Next on with the job.

Flat filing and thread cleaning

The next step in this long process is to clean up the pan and head surfaces and to clean out the many threaded holes in the bare block.

Like everything else the oil pan surface has a fine rust patina.

First step was to use a fine long flat file to clear off the majority of the rust and even out any high spots. Using the arms from the main bearing saddles I was able to keep my file perfectly flat.

The filing still left some crud that needed to go.

This is a necessary tool to have to clean out the file grooves when they fill up with rust and crud.  Another Princess Auto product.

The get the last of the rust I wrapped the file in 320 grit paper and flat filed the surfaces again.  That removed the remainder of the rust and left only some dark spots in the grain of the metal.

Next I cleaned out the pan bolt holes with a regular tap.  There are proper thread cleaning taps as opposed to the cutting tap above.  These are supposed to clean out the threads without removing metal.  I’m not sure how much metal gets removed, but the threads were shiny when I removed the tap and there didn’t seem to be much on the tap except rust residue.

I was a bit nervous cleaning out the blind holes.  I was careful not to strain the tap when I hit the end of the bore, but if there is a flaw in the tap it might bread off simply from repeated use.  Breaking off a hardened steel tap in the bore would be a major problem. The block would then have to go to an engine rebuilder for that job which wouldn’t do much for my budget project!

While I’m at it I decided to clean out the timing cover bolt, cam plate and water pump manifold holes.  I didn’t touch the oil gallery holes (on both sides of the cam opening) as they are pipe threads.  I just used a wire brush the clean out the threads. I tried a brass NPT plug and it fit nicely so no more is needed there. Next I will flat file the timing cover and water pump manifold surfaces. After that I will go on to the head surfaces.

Looking a whole lot better.  The lines are not from the file.  They are in the casting from the original machining. The water manifold openings are on the same plane as the timing cover so I was able to do them at the same time.  Holes all cleaned out and ready.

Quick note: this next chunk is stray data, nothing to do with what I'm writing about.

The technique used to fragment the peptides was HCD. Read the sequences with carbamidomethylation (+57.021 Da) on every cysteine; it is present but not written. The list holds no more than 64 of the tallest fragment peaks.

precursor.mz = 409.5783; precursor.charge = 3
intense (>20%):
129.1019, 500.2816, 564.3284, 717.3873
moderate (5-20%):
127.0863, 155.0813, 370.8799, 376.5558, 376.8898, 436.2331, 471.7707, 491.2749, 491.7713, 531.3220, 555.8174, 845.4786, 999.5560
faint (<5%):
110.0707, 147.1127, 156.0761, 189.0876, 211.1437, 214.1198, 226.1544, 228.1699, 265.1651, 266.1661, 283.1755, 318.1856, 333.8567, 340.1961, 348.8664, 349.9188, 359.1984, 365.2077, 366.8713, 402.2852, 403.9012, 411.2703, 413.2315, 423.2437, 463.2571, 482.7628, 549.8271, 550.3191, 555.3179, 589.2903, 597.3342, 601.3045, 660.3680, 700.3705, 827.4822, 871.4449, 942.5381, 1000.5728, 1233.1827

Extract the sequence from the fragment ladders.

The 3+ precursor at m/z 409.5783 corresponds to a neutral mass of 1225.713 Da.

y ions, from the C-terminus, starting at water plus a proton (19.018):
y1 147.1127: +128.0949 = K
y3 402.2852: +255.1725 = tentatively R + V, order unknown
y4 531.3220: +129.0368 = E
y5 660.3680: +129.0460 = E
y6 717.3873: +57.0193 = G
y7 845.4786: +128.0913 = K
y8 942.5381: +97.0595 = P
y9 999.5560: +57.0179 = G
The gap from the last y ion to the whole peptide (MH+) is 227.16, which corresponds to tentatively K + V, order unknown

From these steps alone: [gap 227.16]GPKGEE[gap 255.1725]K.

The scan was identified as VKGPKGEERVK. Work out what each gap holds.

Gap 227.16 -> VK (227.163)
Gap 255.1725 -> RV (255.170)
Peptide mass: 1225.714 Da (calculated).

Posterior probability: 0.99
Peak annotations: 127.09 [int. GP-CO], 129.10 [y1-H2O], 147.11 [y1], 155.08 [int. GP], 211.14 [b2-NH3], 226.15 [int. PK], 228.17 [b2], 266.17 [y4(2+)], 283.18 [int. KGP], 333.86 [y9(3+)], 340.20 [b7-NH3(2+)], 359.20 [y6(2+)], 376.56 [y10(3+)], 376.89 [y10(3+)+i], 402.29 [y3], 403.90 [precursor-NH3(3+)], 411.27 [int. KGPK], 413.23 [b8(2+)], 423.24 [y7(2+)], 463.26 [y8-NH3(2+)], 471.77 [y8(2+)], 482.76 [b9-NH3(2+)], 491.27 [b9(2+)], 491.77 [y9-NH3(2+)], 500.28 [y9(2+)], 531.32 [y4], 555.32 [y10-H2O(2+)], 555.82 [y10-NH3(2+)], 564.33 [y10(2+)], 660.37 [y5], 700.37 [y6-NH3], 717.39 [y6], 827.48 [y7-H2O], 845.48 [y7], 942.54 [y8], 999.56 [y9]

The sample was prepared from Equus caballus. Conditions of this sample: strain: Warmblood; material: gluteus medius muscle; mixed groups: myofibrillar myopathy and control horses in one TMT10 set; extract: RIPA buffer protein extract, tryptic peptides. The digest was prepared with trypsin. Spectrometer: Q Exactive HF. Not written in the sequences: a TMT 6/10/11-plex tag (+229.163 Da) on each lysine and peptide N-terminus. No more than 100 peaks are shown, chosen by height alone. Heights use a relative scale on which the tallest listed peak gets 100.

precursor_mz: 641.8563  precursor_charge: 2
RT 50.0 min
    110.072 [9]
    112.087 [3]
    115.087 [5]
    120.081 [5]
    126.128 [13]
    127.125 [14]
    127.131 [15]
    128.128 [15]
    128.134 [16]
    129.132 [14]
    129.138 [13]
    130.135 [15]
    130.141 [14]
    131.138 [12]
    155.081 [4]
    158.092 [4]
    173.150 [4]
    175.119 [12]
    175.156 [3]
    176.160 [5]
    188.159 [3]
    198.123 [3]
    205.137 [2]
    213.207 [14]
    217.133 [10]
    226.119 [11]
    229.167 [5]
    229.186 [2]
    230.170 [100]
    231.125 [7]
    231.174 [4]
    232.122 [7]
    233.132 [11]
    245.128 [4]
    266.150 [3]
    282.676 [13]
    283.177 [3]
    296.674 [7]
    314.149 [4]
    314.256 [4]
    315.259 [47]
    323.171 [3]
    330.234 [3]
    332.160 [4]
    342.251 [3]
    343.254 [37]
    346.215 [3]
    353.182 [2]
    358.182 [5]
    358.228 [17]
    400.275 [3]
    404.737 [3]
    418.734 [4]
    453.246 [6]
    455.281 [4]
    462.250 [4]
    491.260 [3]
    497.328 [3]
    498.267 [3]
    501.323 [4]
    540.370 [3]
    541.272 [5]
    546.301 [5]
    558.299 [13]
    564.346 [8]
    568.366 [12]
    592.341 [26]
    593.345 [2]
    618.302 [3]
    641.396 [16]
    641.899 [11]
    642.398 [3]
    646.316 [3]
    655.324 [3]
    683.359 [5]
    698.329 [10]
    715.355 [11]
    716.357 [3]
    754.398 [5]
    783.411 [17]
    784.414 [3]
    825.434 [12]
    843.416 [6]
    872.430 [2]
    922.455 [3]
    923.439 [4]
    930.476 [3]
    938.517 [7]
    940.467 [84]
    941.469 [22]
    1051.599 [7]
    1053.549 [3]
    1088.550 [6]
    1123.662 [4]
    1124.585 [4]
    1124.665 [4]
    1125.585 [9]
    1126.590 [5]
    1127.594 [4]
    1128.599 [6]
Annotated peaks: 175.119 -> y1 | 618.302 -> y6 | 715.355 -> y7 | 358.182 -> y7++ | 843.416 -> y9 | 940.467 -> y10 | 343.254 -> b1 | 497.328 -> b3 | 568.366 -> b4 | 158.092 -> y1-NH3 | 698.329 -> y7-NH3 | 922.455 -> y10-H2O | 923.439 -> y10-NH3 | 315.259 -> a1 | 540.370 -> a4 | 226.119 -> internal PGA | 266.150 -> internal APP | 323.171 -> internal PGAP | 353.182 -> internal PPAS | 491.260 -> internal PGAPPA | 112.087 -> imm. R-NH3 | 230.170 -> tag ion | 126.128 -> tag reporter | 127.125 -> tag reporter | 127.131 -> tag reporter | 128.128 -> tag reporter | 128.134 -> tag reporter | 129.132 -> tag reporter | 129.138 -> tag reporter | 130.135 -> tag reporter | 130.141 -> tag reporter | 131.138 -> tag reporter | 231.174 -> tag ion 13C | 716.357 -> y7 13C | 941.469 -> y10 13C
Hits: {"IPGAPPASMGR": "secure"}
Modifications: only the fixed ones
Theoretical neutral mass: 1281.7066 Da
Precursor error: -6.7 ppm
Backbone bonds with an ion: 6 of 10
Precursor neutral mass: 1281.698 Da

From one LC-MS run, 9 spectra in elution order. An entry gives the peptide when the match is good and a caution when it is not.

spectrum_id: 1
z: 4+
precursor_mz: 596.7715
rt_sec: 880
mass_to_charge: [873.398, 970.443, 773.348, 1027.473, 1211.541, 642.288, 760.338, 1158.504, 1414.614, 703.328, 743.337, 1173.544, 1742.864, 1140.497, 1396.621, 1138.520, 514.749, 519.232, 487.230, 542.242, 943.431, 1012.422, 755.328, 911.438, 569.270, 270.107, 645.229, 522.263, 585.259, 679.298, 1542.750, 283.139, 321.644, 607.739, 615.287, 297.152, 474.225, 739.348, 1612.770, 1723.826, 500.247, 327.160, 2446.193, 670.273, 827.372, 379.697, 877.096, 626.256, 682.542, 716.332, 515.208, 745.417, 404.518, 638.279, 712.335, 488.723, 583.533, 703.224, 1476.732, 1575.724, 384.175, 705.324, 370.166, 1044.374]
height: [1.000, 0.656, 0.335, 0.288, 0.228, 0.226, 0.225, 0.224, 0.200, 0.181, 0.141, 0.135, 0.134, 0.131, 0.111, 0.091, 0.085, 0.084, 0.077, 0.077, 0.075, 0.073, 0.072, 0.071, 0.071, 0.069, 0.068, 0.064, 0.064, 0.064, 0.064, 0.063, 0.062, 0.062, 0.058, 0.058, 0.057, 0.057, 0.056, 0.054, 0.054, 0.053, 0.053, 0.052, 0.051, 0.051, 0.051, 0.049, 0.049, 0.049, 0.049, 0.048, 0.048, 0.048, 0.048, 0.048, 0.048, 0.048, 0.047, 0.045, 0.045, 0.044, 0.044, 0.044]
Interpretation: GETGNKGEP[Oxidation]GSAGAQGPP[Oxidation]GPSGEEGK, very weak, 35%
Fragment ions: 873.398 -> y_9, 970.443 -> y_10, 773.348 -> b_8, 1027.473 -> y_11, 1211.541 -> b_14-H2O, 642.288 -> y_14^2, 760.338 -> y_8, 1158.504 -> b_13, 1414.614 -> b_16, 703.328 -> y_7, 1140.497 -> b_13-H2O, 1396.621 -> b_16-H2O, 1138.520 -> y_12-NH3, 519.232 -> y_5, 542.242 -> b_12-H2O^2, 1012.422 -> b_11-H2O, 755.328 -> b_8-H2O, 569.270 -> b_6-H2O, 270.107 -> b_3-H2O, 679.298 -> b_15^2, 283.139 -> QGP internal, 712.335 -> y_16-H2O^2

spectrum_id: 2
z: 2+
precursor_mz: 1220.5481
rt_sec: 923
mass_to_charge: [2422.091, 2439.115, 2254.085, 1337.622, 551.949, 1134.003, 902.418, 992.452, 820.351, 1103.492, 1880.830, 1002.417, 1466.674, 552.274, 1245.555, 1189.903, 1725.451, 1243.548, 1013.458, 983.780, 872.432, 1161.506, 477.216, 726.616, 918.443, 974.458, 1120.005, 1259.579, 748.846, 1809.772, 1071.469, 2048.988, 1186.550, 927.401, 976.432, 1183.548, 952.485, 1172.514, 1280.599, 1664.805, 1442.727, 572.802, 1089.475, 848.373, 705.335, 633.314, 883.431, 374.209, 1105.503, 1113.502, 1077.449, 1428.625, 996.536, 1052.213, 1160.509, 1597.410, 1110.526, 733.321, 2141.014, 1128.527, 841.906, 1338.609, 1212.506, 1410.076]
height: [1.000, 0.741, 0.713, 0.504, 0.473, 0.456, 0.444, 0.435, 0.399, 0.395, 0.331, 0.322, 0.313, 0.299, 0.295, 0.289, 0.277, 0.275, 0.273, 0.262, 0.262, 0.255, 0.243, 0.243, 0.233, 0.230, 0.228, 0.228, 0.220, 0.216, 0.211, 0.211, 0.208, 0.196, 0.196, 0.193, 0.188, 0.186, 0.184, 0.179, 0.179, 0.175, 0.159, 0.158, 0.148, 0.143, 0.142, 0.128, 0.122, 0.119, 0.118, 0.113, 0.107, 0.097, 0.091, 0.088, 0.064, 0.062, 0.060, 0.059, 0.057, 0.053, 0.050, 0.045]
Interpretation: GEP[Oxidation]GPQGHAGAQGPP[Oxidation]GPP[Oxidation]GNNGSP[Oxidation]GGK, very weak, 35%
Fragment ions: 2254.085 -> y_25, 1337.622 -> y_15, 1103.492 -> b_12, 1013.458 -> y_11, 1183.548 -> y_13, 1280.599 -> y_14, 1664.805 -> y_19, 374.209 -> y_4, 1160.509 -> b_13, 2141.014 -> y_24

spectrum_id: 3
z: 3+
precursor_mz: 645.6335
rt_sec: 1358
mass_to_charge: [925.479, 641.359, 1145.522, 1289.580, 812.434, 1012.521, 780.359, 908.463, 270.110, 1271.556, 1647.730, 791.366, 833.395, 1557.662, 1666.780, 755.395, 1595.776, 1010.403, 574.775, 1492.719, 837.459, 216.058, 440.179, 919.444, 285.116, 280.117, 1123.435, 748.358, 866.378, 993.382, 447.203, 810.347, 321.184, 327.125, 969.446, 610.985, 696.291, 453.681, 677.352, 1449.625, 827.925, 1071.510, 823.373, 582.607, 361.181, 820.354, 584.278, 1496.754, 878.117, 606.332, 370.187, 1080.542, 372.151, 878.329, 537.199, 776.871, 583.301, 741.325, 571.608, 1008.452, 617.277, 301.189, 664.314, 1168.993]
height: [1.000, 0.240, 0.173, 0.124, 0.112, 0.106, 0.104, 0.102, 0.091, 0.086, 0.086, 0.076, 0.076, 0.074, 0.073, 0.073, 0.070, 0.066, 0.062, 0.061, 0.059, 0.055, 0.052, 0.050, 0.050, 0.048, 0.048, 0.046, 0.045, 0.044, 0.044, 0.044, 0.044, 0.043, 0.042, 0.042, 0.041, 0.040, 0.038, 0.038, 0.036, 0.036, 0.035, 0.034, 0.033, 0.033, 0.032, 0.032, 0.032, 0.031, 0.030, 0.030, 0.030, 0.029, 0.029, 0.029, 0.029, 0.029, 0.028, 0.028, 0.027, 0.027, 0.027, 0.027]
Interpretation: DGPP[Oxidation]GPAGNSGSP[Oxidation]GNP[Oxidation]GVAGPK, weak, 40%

The openings for the water manifold have some restricting casting metal from the original mold.  I thought it might be a good idea to clean that away and maybe increase the fluid flow into the block.


My tool is another Princess Auto special.  It is a variable speed so I could run the filing tool at a lower speed.  I have used these at high speed and although effective, they shoot off small slivers of steel at high speed.  I had real problems getting some of them out of my hands when I forgot to put on my gloves.  Still use gloves and eye protection.


Cleaned out easily.

Time to tackle the head surfaces.

Came out fine as well.  I can still see the marks from earlier head gaskets.  Starting to clean out the head bolt holes.

Next I need to tackle the job of cleaning out the block.









How to ruin cylinder honing stones!

This is #1 main bearing saddle.  A red patina all way around.  Simple to clean up.  I’ll just use my 3″ cylinder hone and some wd 40 lubricant.

It did a pretty nice job except for a little rust not cleared out from the center.   On to do the other four saddles

About the same but getting progressively worse.  Here’s why.

The hone stone ended up wearing really fast. I noticed this after the third saddle.  So I replaced the worst stone and did the 4th.  Not as bad.  For the last one I replaced two of the worst stones – I didn’t have any more!  Two good and one not so good did a fair job.

The caps didn’t fair out any better. Especially the rear cap.

Nothing for it but to finish the clean-up by hand.

400 grit wet/dry sandpaper (with water), some elbow grease and the centers cleaned up nicely.

The caps came out nice too.

The main bearing notches were not easy to clean with sand paper.  But they did clean up real fast with a dentists dental scraper.  Whenever I go to the dentist I ask for some old scrapers – ones that look like the one above. My dentist’s hygienists usually have a handful of old scrapers and picks.  Great for getting in small places to clean out rust and crud.


Now for the valve lifters


The lifter bores have the same rust issues as the cylinders.  My idea to clean them up was to use a small two stone hone for small wheel cylinders.

The rust is evident in the bore on the left. The bore on the right is how it looks after a couple of goes with the hone and parts solvent. the rest of the lifter gallery is pretty good with the factory casting paint holding on quite well.  I will wire brush any rust areas and if anything does peel off when the engine is started it will end up in the filter or the pan.